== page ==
My Last Week’s Doctor’s Visit
I recently went to a new doctor for a minor problem and was asked a series of questions that made me feel like a criminal before I was locked away. You know that feeling you have when a policeman stops you and is even polite, but you’re still scared that somehow you broke a law and they will find out? I had the inkling that if I answered the doctor’s questions wrong, I would be placed in a sanatorium to be tested and treated until they felt I was safe to return to the public world.
After the exam I couldn’t pinpoint why I felt angry. The staff was professional and did their jobs. I was diagnosed properly and treated successfully, kind of, for my main concern. And then I realized that I was bothered that the doctor didn’t care about all of the other questions I had. She cared about the questions she had. The questions I had mattered to me because they impacted my quality of life, my experiences on a daily basis. The questions she had mattered to her because she was concerned about the ramifications of my health on the public. And there was a constant undertone that she was skeptical of my answers.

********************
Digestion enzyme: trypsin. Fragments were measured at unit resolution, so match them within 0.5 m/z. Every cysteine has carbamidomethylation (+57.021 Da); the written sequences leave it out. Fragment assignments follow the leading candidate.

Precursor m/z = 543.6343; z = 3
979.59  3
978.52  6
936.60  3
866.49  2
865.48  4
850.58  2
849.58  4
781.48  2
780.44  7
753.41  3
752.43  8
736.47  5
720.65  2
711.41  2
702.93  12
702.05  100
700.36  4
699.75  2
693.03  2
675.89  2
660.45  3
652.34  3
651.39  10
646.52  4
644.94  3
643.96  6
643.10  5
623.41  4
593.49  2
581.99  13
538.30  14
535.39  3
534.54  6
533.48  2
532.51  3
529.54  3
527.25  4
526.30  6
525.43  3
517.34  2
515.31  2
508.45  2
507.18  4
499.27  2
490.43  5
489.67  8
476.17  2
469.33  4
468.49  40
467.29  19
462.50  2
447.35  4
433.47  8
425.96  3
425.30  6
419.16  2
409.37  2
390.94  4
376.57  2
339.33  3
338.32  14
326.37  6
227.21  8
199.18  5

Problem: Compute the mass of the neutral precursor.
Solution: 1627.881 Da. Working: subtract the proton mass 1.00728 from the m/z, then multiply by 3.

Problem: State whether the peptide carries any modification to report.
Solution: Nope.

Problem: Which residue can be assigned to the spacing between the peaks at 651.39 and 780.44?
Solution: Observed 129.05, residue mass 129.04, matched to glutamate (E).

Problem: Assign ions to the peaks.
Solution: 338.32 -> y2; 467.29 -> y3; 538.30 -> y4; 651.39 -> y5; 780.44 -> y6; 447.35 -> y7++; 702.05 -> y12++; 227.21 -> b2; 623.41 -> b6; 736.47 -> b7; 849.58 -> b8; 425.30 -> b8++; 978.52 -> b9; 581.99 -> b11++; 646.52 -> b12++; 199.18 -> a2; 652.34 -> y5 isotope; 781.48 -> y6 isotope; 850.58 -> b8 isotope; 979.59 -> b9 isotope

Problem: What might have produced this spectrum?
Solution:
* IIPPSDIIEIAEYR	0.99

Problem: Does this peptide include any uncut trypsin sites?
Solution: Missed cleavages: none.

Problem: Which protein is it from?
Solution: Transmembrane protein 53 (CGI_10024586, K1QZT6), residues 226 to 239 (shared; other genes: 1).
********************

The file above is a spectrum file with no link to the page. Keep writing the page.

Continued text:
Why would a private doctor that I pay for out of my own pocket be concerned about public health more than my private health?
Public Health is Great, But not for Patient Exams